Albin Stööp (Zalster) on quitting your job, (missed) opportunities, & product revenue
At the Next Web Conference, we met up with Albin Stööp. He is the co-founder and CEO of Zalster, a Facebook Ads automation platform based in Sweden. Prior to Zalster, Albin managed Marketing & Product at a daily deal site for 5 years. Zalster was started by Albin, along with two colleagues from the daily deal site; Nathanael and Antonios. Apart from that, Albin loves bathing sauna, a great cup of coffee and of course — reading Startup Curated.
What does Zalster do?
“We’ve developed a Facebook Ads automation platform, along with a Slackbot. We give advertisers the opportunity to automate, optimize and manage their Facebook ads. By doing so, we’re solving the problem of marketers being dependent on their gut feeling of what works and what doesn’t. Through this automation, done via algorithms, advertisers save a lot of time and they can execute 24/7.”
What motivated you to start building this tool?
“I started using Facebook in 2008, and have been an intense user ever since. Between 2011 and 2015, before starting Zalster, I worked at an e-commerce company where we had a massive budget, which led to a huge opportunity getting past some of the problems we ran in to — one of them being optimization of ads and doing that 24/7. We wanted to take optimizations to the next level. My colleagues and I could only work from 9 to 5 during the week, while these ads continued running. The solution we created turned into Zalster. We chose Facebook and not Google, because that was already much more mature in partnerships. Facebook didn’t have that at the time. Plus, they were still acquiring high-growth platforms like Instagram and Whatsapp.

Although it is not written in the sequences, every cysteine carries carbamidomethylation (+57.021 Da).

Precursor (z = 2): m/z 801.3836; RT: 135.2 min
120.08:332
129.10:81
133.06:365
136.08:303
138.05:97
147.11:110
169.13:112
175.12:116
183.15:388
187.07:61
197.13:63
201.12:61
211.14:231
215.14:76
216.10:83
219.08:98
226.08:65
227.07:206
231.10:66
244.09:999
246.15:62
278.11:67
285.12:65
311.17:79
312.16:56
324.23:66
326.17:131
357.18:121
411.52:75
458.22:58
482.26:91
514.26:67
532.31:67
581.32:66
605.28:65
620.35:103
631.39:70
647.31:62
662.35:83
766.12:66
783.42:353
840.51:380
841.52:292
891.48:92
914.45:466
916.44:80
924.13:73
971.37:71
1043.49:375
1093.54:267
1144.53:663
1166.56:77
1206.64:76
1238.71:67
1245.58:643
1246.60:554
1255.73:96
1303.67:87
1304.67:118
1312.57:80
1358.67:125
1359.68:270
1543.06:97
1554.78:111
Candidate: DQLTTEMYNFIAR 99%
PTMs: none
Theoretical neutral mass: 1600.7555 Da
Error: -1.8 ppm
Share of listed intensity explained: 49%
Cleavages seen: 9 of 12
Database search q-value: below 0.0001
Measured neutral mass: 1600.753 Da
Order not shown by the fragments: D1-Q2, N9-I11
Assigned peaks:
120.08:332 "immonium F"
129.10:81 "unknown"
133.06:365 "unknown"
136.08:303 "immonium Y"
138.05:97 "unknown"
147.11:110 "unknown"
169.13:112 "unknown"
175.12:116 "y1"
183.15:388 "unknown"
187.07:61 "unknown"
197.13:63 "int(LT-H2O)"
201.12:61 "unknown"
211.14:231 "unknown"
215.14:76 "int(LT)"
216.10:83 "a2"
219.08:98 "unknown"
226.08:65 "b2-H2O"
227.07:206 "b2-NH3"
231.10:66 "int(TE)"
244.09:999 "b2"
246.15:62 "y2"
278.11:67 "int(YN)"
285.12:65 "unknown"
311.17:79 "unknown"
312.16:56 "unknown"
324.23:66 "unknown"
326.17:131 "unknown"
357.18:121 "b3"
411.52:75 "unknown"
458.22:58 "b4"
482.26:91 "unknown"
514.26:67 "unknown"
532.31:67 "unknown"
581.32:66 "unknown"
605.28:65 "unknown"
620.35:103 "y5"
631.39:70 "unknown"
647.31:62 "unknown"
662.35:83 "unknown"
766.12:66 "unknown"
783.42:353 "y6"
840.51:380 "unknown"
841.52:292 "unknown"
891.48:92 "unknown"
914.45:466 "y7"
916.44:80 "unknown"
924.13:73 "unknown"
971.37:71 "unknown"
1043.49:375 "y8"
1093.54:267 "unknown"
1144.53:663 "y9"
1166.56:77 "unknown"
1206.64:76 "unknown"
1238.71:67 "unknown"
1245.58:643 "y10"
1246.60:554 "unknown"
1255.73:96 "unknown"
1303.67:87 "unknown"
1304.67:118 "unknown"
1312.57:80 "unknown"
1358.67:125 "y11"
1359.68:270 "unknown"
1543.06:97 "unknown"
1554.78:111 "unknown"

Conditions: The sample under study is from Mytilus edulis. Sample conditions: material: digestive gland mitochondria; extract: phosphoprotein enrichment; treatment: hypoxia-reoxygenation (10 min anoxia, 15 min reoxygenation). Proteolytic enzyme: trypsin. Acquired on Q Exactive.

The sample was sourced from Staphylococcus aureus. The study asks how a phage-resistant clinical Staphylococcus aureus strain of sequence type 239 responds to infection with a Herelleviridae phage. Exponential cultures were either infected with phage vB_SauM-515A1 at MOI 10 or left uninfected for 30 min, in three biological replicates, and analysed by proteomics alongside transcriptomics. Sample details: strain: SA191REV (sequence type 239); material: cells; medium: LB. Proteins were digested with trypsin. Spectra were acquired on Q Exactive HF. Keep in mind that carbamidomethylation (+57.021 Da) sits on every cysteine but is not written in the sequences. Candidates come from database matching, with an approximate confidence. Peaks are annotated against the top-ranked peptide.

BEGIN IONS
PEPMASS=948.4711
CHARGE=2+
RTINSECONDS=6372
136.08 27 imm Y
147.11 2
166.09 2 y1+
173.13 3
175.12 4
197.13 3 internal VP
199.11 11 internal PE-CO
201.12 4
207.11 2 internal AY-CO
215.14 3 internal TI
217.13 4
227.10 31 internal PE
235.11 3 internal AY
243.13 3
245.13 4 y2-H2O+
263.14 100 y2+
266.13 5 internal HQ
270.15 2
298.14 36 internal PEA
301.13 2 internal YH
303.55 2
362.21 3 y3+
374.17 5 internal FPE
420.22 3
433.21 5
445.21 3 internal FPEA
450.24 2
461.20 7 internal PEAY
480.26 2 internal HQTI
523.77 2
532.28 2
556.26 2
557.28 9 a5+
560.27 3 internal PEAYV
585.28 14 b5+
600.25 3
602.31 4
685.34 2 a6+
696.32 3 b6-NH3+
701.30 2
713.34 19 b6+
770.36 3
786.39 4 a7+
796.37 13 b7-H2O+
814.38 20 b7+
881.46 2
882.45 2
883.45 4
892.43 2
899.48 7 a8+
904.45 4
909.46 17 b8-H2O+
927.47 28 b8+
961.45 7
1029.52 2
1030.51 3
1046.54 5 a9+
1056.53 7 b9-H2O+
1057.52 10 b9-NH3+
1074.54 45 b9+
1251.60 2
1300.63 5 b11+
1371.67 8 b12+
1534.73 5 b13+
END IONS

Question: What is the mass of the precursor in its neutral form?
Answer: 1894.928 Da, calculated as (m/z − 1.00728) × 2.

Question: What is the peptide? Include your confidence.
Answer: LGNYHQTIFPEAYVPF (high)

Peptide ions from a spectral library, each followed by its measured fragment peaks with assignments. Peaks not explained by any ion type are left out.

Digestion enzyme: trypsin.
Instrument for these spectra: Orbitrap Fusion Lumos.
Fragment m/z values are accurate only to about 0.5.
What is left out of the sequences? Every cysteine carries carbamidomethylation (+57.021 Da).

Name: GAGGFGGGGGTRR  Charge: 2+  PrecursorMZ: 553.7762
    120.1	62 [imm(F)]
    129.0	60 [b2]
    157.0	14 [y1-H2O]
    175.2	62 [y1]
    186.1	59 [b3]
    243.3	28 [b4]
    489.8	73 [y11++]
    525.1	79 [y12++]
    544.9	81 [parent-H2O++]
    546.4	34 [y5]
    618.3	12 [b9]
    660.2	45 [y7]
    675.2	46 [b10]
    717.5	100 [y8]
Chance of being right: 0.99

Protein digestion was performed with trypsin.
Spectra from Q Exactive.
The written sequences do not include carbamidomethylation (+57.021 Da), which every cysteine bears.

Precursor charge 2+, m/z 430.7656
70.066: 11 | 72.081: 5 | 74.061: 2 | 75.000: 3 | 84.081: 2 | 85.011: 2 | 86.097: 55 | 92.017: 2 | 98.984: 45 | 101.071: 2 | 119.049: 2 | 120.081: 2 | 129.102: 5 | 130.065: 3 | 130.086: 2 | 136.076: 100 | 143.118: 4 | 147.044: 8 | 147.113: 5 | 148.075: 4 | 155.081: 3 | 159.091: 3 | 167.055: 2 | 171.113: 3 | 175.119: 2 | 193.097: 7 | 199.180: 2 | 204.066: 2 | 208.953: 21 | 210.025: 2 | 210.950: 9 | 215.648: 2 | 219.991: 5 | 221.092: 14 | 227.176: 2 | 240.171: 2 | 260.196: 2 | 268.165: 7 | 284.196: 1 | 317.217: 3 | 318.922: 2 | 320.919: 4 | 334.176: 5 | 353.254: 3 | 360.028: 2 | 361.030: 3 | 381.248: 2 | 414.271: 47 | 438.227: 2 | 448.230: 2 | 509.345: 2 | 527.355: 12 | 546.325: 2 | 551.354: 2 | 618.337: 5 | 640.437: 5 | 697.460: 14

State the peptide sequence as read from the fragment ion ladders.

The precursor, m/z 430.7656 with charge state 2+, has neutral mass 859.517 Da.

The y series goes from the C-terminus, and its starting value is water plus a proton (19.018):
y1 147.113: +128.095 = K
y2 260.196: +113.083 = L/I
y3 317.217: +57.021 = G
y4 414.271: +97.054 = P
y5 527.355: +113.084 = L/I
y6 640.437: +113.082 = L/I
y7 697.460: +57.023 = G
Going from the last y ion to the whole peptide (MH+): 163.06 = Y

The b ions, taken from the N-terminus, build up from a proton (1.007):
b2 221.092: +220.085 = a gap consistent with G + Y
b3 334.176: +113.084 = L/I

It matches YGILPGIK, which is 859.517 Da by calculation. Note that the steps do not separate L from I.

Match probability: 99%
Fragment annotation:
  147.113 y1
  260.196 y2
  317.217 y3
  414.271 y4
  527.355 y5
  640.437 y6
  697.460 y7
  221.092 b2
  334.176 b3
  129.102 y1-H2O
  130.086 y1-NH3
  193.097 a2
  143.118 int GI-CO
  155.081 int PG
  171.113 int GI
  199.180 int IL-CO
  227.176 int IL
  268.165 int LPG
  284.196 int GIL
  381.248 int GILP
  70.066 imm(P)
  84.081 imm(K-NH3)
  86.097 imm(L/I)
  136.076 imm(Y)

So, with my two co-founders, who also worked at the same e-commerce company, we decided to quit and found Zalster, to solve the problems we experienced every day at our previous job. Zalster is my first company so I wasn’t an entrepreneur before this.”
What motivated you to choose the entrepreneurial path?
“We took a leap of faith. That’s the power of being three people, it’s easier to start and take the decision. We were in it together; the worst-case scenario would be that we had to find another job, which isn’t such a big risk if you think about it.